Minutes of Pathfields Patient Group Zoom Meeting 11 January 2021


Present   Phil Hart, Bernice Lewin, Helen Baker, Anne and Jeff Morgan, Christine Lewis, Natalie Harrison.

Apologies   Dr Dave Attwood, Len Gaynor, Caroline Sozer, Annie Jenkin, Ursula Brown, Paul Russell. Jenny Thornton


Dr Attwood was unable to attend as he is busy vaccinating patients at our local Care Homes.

We are grateful to Helen who updates us on the Covid Vaccination progress in Pathfields.


At present Pathfields patients over 80 are invited to attend the Pavillions , Millbay Road for their vaccinations.  17 practices across the city ( not Beacon or Plymstock practices who have their own arrangements )  are working together to coordinate the rollout. The Pfizer vaccine is being used there and requires complicated mixing and drawing up into vials.  The staff working in shifts 8am-8pm are all vaccinated and parking is free. There is a requirement to stay for 15 minutes after vaccination.  When regular deliveries are received the centre will hopefully be open 7 days a week.

Patients in the relevant cohorts, at present over 80s, are invited by phone call from the practice. Helen reports that take up has been very high so far.  Further cohorts will be invited by phone call or possibly by text in due course. Currently phone calls are being made from Beaumont Villa to arrange appointments for vaccination.  Members of the group expressed concerns regarding contacting patients who are unwilling to answer telephone calls from private numbers and who may miss the chance to get their appointment.  Members asked Helen to confirm that all patients missing calls would be followed up.  For the elderly next of kin numbers could be contacted.

It was also suggested that the Pathfields website publishes a reminder of the need to ensure the practice number is saved on your phone if possible.

The Care Home Project continues, staff are visiting all care homes to vaccinate the residents. For those patients the practice is using the Astra Zeneca vaccine.  Pathfields hopes to complete the over 80s and care home residents by mid February.

Helen also shared with us the difficulties they face.   Government guidance changes on sometimes a daily basis. This prevents effective forward planning . It is better to wait for a delivery before making appointments. Typically patients get 4 days notice of their appointment and the best way even for those with poor mobility is to get to the Pavillions where wheelchairs are available and if necessary get someone to take you there, this is an essential journey).   Information is available on the Pathfields Website.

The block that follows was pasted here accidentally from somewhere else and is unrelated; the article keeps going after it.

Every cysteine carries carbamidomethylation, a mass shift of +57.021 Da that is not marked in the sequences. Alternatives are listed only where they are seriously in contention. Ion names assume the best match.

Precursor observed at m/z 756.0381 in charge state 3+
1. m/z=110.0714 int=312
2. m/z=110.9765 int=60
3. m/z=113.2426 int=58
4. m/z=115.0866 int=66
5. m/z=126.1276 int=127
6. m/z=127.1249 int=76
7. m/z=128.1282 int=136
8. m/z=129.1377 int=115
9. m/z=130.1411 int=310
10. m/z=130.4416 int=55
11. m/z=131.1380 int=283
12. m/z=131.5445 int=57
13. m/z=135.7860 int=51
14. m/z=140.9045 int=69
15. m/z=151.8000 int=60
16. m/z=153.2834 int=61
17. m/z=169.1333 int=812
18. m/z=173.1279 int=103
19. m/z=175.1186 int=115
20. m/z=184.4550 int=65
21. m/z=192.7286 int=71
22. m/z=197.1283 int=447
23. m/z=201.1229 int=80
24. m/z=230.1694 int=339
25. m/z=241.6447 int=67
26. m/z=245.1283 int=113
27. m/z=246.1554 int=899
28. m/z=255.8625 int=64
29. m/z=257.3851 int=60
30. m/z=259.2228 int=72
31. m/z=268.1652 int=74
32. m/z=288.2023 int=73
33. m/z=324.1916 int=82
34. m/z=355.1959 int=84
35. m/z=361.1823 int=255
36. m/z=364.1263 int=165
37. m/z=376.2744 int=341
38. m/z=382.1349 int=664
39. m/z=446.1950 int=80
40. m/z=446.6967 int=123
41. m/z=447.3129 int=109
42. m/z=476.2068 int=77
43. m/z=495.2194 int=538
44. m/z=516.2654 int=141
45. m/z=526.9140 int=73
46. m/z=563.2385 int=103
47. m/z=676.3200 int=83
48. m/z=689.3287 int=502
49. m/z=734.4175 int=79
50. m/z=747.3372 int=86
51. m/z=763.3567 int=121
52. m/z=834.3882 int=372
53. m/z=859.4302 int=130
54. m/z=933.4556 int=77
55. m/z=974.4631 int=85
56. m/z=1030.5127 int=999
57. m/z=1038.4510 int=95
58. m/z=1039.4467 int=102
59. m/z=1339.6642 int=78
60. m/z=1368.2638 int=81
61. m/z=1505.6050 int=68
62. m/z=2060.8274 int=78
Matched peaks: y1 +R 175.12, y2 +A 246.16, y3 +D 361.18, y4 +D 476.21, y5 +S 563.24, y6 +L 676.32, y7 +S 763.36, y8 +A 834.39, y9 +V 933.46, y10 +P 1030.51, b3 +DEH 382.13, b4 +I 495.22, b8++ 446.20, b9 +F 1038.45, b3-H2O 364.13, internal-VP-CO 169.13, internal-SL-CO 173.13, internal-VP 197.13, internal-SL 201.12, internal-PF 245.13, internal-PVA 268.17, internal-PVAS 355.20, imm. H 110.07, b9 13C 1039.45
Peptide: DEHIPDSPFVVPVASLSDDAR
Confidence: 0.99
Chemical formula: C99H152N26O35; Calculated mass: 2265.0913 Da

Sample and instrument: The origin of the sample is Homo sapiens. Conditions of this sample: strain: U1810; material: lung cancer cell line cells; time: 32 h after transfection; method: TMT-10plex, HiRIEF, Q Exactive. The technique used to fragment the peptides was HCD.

Social media informs users that patients should have their NHS number with them to speed up the process. Phone lines to surgeries have been clogged up with patients wanting to know their NHS number. This is available on repeat prescription forms and Practice and Hospital correspondence and on the NHS App when downloaded. Helen told us that she did not have her NHS number with her when vaccinated and it did not hold up the procedure. There is much information on social media which may or may not be correct.

Vaccinating the housebound patients is challenging with restrictions on transporting the vaccines. Pathfields is working on a solution to this problem.


Concerns were expressed about accessing the practice.  eg a patient was sent a text by the practice to get a blood test. Long waits on the telephone were experienced and the only alternative was eConsult. Patients are not able to queue at the surgery nor can any appointments be made online.  Helen reported that phone lines are busy with people asking when they can have their vaccine. It was felt that there is enough publicity on tv newspapers and online to discourage these calls.     HB said 5.30 at the end of the day was a generally a quiet time to access. She checked her system and reported that at 10.30 on 11 January there were currently 13 people holding on.

When listening to the options on the telephone message we are reminded that there is a cancellation option if you no longer need an appointment. Your appointment can be given to someone else .

CL said that her pharmacy enabled her to ring up and order repeat prescriptions though HB said some pharmacies have ceased this practice. There are facilities for online companies to order and deliver your NHS prescriptions to you.

Members were concerned that elderly and often younger patients may not have access to the internet to use eConsult or to order repeat prescriptions and other facilities.  For eConsult patients do not need to be registered for online services.  Patients can go to the website and start an enquiry.